Revitalising a Twinning
Twinning has continued to flourish throughout the last 50 years but in some areas, interest is declining, and the number of members taking part in twinning events falling.
Although there are more than 1,500 links between the UK and France and the UK and Germany, not all of these are still active. For those established more than a decade ago, particularly those set up in the years immediately after World War II, the people responsible for setting up the link may no longer be able to drive the link and create new interest. Encouraging young people to involve themselves in twinning is also a challenge.
The experiences of some local authorities suggest a number of ways of revitalising an old link.
Re-educating the masses
For some people, the concept of twinning is either unknown or completely misunderstood. To increase interest, it is necessary to explain exactly what the twinning link is about. Actively promoting its dynamic and wide ranging aspects will help. Organisers should use every opportunity available to stage exhibitions that may be seen by members of the community, community groups, schools, colleges, religious institutions and business groups. It is vital that it is clear that anyone can get involved.
Making it relevant
Activities need to be relevant. Most twinning links were formed on the basis of friendship and culture and, while these values should underpin all twinning links, times have moved on and twinning, like all other aspects of society, must reflect current trends and priorities.
Giving people what they want
Consulting within the community and inviting suggestions for activities can only help make a link more appealing to local people. Involving a wide range of members of the local population directly in designing and running projects can make a difference to how people feel about a link.
Giving young people a voice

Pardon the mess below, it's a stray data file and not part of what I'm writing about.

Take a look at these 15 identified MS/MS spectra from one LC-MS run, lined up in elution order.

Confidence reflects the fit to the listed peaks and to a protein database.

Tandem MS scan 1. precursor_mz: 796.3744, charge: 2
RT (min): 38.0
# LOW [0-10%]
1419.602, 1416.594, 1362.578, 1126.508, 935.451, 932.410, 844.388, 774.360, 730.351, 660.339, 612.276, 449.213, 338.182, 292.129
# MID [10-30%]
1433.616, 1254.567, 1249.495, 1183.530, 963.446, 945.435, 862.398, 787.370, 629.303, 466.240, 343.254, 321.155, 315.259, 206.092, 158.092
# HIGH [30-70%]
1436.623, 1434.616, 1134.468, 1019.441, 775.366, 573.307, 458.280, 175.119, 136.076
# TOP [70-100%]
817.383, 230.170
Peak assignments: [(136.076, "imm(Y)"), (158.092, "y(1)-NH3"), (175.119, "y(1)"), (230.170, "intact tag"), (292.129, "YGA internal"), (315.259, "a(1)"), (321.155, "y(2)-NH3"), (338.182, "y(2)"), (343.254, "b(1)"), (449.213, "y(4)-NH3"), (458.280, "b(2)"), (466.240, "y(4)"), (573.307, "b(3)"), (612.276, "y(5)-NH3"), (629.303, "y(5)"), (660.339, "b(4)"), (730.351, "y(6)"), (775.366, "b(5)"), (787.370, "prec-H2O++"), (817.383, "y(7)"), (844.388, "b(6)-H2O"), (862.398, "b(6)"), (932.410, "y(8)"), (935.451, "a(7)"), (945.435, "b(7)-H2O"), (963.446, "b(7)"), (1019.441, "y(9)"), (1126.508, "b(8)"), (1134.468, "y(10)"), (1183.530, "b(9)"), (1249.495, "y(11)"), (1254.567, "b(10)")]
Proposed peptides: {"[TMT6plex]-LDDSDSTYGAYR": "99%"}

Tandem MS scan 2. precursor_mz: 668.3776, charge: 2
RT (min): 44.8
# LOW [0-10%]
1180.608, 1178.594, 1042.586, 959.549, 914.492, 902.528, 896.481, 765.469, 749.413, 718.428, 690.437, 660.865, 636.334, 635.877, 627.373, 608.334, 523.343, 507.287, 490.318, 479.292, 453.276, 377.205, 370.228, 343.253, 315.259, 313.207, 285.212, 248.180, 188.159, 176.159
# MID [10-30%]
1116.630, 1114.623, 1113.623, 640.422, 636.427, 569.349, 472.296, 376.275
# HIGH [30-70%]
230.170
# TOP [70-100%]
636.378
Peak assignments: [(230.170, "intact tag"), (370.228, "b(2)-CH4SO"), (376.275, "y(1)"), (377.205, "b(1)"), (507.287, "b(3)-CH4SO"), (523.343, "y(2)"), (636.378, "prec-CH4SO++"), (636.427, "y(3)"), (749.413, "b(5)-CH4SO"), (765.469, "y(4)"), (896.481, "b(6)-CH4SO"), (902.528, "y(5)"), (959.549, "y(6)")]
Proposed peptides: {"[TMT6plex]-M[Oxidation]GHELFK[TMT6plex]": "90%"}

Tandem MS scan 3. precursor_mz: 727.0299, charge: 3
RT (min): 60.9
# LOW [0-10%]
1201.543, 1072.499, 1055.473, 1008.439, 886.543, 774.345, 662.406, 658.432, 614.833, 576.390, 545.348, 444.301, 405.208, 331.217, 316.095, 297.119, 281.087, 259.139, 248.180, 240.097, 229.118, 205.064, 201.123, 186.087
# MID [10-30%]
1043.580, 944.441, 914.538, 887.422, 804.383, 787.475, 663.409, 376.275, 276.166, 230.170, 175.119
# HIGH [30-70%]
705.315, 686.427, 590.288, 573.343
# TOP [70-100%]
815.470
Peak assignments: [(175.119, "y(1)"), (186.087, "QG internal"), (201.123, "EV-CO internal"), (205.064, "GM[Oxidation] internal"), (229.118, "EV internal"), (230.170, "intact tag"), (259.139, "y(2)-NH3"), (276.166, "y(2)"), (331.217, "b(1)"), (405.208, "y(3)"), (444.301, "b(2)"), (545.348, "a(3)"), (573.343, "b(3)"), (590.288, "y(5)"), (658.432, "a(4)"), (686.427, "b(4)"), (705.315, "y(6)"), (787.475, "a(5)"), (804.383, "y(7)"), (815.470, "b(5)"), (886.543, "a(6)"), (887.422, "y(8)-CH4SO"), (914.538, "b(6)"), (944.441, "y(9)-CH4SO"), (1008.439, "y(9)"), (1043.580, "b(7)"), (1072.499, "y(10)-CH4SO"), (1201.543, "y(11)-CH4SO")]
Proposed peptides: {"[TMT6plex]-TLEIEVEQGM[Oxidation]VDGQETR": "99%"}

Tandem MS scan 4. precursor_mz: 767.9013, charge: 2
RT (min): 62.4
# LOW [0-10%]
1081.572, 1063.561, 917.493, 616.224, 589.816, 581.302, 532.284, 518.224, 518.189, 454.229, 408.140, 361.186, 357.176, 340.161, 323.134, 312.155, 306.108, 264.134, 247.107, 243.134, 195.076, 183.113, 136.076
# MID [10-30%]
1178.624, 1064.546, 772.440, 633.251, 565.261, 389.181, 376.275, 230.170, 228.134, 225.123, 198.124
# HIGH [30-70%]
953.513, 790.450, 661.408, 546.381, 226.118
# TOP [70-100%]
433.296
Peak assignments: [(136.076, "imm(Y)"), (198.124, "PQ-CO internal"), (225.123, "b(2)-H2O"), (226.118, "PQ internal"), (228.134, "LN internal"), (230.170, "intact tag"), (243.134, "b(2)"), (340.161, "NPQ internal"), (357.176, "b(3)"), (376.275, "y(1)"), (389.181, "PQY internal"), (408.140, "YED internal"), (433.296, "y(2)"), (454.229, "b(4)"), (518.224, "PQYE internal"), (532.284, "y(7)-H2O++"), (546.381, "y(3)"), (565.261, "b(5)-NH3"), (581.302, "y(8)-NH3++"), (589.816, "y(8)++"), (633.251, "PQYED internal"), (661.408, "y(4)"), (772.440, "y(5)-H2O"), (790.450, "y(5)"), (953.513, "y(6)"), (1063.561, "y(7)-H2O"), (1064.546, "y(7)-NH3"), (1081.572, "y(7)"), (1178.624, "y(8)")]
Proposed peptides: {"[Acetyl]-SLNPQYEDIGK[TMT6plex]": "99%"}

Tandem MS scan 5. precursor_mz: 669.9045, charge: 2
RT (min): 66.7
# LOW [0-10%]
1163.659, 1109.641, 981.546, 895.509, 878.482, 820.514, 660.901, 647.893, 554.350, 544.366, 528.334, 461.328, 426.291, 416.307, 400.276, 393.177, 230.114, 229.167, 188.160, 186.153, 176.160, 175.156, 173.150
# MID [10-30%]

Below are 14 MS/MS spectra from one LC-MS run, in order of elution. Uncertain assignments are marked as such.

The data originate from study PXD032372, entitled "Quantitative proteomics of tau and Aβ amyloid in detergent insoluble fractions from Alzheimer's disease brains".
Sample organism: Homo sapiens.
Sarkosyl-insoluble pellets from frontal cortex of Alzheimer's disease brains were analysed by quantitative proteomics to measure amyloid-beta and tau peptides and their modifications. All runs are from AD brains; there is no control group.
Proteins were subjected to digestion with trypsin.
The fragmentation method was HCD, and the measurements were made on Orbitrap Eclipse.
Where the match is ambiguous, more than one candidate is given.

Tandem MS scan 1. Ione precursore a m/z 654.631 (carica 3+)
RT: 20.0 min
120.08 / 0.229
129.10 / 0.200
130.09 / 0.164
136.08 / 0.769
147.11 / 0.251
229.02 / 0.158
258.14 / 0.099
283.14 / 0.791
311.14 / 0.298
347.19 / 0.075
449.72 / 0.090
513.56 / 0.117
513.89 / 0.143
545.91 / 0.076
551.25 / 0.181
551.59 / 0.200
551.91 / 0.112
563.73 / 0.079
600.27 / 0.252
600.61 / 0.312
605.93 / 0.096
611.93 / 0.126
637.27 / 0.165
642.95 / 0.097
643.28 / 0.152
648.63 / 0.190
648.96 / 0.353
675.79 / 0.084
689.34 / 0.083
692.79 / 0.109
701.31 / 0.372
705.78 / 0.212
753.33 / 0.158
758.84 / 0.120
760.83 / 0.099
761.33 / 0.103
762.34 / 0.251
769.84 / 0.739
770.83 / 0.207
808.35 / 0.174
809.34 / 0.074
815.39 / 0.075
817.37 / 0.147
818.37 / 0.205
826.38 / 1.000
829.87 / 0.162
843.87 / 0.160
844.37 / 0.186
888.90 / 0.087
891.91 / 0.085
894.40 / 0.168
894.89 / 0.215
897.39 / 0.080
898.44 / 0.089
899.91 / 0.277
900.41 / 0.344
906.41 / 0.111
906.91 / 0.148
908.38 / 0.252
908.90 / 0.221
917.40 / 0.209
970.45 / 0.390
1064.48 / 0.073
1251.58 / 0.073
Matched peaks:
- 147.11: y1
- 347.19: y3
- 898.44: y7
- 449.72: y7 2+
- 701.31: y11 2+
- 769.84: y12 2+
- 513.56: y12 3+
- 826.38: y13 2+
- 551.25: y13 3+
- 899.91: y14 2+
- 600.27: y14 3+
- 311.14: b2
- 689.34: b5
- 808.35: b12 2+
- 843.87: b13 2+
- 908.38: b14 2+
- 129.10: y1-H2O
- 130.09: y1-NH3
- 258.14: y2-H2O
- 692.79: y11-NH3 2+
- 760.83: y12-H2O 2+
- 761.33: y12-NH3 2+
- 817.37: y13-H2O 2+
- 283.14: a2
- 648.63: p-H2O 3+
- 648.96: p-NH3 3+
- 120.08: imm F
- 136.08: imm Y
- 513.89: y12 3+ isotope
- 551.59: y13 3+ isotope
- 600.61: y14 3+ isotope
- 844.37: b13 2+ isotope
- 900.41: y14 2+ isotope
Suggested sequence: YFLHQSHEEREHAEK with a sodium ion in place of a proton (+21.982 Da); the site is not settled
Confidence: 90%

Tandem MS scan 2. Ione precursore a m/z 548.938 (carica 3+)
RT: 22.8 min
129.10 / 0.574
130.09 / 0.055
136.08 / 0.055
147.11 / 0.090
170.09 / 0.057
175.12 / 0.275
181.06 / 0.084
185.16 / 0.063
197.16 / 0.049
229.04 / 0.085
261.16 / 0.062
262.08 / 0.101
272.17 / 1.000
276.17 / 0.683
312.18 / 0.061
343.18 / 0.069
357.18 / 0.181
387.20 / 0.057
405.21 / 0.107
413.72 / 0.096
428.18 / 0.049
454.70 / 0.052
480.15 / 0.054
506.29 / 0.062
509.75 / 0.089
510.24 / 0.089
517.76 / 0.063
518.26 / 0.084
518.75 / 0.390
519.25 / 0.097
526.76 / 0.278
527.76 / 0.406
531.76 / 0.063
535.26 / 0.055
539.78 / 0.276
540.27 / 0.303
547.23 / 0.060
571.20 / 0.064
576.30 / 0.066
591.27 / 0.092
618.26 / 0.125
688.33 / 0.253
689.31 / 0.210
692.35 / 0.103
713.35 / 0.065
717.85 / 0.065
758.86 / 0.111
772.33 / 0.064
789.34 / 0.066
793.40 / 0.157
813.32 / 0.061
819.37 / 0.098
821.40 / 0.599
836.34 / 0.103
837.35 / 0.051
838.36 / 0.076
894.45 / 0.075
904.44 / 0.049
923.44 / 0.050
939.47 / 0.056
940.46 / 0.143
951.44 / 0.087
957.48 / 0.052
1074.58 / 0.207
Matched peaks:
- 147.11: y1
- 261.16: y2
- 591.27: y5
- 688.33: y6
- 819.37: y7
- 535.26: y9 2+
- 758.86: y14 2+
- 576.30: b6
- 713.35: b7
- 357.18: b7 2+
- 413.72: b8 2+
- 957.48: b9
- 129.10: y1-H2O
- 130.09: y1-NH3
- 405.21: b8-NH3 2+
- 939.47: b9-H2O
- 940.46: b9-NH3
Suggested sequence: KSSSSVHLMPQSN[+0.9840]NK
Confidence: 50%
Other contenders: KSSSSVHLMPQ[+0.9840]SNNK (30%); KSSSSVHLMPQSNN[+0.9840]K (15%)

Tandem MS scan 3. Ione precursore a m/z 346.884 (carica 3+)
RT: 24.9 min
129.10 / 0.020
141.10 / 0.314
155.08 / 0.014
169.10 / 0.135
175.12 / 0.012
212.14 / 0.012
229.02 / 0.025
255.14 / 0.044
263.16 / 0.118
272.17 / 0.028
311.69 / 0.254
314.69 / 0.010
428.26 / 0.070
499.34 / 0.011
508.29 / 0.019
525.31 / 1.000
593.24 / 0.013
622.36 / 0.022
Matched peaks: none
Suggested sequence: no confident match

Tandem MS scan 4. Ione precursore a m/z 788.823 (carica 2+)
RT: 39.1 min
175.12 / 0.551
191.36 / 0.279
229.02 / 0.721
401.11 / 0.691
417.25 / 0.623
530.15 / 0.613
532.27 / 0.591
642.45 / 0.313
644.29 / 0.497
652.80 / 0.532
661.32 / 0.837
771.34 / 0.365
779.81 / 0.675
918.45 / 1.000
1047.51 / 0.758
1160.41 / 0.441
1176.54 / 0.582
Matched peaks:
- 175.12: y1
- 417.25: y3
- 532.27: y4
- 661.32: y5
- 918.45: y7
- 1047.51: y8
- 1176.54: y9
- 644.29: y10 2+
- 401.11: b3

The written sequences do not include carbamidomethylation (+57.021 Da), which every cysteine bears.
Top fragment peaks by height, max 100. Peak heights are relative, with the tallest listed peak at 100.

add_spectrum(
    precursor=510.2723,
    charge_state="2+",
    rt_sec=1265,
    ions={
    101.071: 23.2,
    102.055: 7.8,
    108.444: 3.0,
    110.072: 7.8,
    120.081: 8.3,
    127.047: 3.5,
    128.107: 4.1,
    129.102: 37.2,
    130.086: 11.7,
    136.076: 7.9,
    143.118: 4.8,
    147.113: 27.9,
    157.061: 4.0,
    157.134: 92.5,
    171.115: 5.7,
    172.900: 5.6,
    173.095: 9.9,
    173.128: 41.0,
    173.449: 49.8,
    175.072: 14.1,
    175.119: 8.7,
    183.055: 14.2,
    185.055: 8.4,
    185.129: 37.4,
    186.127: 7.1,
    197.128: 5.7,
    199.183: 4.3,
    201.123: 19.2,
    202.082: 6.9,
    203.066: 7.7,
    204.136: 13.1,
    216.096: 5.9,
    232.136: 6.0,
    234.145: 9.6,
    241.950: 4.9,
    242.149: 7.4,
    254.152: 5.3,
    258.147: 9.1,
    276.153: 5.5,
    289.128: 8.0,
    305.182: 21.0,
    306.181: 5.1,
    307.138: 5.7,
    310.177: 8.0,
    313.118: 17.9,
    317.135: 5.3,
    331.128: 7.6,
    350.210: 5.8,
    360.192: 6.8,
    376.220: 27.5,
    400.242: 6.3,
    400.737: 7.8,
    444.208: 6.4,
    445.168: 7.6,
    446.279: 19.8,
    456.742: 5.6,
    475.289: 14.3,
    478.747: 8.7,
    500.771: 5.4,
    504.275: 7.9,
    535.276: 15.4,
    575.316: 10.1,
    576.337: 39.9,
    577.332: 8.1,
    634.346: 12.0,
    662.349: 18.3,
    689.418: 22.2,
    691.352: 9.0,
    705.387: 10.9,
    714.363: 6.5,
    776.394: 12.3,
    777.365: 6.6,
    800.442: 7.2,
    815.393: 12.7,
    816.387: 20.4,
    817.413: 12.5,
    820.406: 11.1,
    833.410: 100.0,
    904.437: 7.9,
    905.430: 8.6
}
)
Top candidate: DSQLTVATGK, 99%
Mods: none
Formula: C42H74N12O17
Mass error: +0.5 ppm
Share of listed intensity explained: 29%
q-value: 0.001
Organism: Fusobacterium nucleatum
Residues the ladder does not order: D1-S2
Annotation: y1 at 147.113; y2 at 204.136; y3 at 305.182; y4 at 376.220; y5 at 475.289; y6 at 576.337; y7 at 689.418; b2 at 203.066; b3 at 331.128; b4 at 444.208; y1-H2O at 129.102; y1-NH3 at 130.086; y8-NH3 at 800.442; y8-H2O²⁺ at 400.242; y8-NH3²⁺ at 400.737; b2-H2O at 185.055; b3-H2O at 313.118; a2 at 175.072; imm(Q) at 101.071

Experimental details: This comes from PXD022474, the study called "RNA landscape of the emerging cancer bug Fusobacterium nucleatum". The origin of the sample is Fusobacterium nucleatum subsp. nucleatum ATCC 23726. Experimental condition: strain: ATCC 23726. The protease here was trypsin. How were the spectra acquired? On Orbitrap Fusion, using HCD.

To get young people involved, a link should include activities that interest them. Computer projects such as cyber caf's and website creation are popular. Sporting and musical events tend to attract young people, as do certain work experience and training related activities. Young people should have a say in what activities will be part of a link's programme of events and should be involved at every step.
Targeting new membersIf particular groups within a community are not represented in twinning activities, they can be targeted directly. Information about the link should be publicised as widely as possible, in leisure centres, libraries, community halls and local authority buildings.
Marketing and rebranding links
In an age when manufacturers are happy to jettison familiar product names for younger, slicker or more international names, twinning organisers needn't be afraid to do the same with a link. Although twinning is an accepted moniker for international links, some people may be confused by it or think of it negatively. Renaming or rebranding a link to make its aims and objectives easier to understand can help overcome this.
New partnerships overseas
It is worth considering setting up a link with a developing country or one of the EU's new Member States from Central and Eastern Europe. Alternatively, a three way partnership with an existing partner and another country may prove attractive, especially if the two overseas countries have traditionally been at odds with each other and the partnership can help improve their understanding of each other.
New partnerships at home
As part of the re-energising process, organisers can use the opportunity to look for new partners or sponsors within the local community, such as large businesses or academic institutions. This is an ideal opportunity to make new alliances at home.
This is the seventh of a series of articles about twinning published by the Local Government Association (LGA) on their website. The original can be found here Copyright in this article belongs to the Euoropean and International Division of the Local Government Association who have very kindly given us permission to use it, for which we thank them.